born Feb. 11, 1909, Wilkes-Barre, Pa., U.S. died Feb. 5, 1993, Mount Kisco, N.Y. U.S. film director, producer, and screenwriter. He wrote scripts for Paramount from 1929 and ...
Mankiewicz, Joseph L.
▪ American filmmaker born February 11, 1909, Wilkes-Barre, Pa., U.S. died February 5, 1993, Mount Kisco, N.Y.       major American producer, director, and screenwriter ...
Mankiewicz, Joseph Leo
▪ 1994       U.S. director, screenwriter, and producer (b. Feb. 11, 1909, Wilkes-Barre, Pa.—d. Feb. 5, 1993, Mount Kisco, N.Y.), infused witty and often biting ...
Mankiller, Wilma Pearl
▪ Native American leader born Nov. 18, 1945, Tahlequah, Okla., U.S.       Native American leader and activist, the first woman chief of a major ...
mankind
/man"kuynd"/ for 1; /man"kuynd'/ for 2, n. 1. the human race; human beings collectively without reference to sex; humankind. 2. men, as distinguished from women. [1250-1300; ME; ...
Mankowitz, Wolf
▪ 1999       British writer, playwright, and screenwriter who became an authority on and dealer in antique porcelain before gaining renown as the prolific author of such ...
Manley
Man·ley (mănʹlē), Michael. 1924-1997. Jamaican socialist politician who served as prime minister (1972-1980 and 1989). A leader of the Jamaican trade union movement, he ...
Manley, John
▪ 2003       After Canadian Foreign Minister John Manley was appointed deputy prime minister in January 2002 and minister of finance in June, he emerged as the most ...
Manley, Mary de la Riviere
▪ British author born , April 7, 1663, Jersey, Channel Islands died July 11, 1724, London       British writer who achieved notoriety through presenting political ...
Manley, Michael
▪ prime minister of Jamaica in full  Michael Norman Manley  born December 10, 1924, St. Andrew, Jamaica died March 6, 1997, Kingston       Jamaican politician who ...
Manley, Michael (Norman)
born Dec. 10, 1924, St. Andrew, Jam. died March 6, 1997, Kingston Jamaican political leader. Son of a prime minister of Jamaica and a sculptor, Manley was a leader of the ...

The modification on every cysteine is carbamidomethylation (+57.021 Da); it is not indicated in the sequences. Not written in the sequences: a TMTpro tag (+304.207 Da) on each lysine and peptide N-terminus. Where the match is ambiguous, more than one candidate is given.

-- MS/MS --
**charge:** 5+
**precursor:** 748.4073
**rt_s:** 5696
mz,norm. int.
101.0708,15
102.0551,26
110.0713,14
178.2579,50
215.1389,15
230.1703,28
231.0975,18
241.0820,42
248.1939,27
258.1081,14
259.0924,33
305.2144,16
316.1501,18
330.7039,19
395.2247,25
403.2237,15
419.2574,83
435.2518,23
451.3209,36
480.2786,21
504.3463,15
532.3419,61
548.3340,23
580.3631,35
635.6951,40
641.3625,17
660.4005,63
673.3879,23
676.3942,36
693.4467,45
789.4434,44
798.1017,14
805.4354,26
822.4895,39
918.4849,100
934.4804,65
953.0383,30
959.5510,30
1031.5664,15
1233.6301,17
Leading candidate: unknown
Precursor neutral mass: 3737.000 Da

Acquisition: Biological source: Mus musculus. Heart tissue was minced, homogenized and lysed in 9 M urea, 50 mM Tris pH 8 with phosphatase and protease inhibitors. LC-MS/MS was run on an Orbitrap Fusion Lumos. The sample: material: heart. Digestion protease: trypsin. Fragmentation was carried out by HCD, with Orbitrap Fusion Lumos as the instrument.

Manley, Michael Norman
▪ 1998       Jamaican politician (b. Dec. 10, 1924, St. Andrew, Jam.—d. March 6, 1997, Kingston, Jam.), was a popular leader—nicknamed "Joshua" for the biblical ...
manlike
—manlikely, adv. —manlikeness, n. /man"luyk'/, adj. 1. resembling a human being; anthropoid. 2. belonging or proper to a man; manly: manlike fortitude. [1250-1300; ME; see ...
manliness
See manly. * * *
manly
—manliness, n. /man"lee/, adj., manlier, manliest, adv. adj. 1. having qualities traditionally ascribed to men, as strength or bravery. 2. pertaining to or suitable for males: ...
Mann
/mahn, man/ for 1, 3; /man/ for 2, n. 1. Heinrich /huyn"rik/; Ger. /huyn"rddikh/, 1871-1950, German novelist and dramatist, in the U.S. after 1940 (brother of Thomas Mann). 2. ...
Mann Act
/man/ an act of the U.S. Congress (1910) making it a federal offense to aid or participate in the interstate transportation of a woman for immoral purposes. Also called White ...
Mann, Abby
▪ 2009 Abraham Goodman        American screenwriter born Dec. 1, 1927, Philadelphia, Pa. died March 25, 2008, Beverly Hills, Calif. examined the Nazi war crimes trials ...
Mann, Delbert Martin, Jr.
▪ 2008       American film and television director born Jan. 30, 1920, Lawrence, Kan. died Nov. 11, 2007, Los Angeles, Calif. applied the low-budget intimacy of ...
Mann, Gottfried Angelo
▪ 1995       ("GOLO"), German-born historian (b. March 27, 1909, Munich, Germany—d. April 7, 1994, Leverkusen, Germany), was best known for his classic text Deutsche ...
Mann, Heinrich
▪ German writer born March 27, 1871, Lübeck, Ger. died March 12, 1950, Santa Monica, Calif., U.S.  German novelist and essayist, a socially committed writer whose ...
Mann, Herbie
▪ 2004 Herbert Jay Solomon        American musician (b. April 16, 1930, Brooklyn, N.Y.—d. July 1, 2003, Pecos, N.M.), was a full-time flutist, a rarity in jazz, and a ...
Mann, Horace
born May 4, 1796, Franklin, Mass., U.S. died Aug. 2, 1859, Yellow Springs, Ohio U.S. educator, the first great American advocate of public education. Raised in poverty, Mann ...
Mann, Sally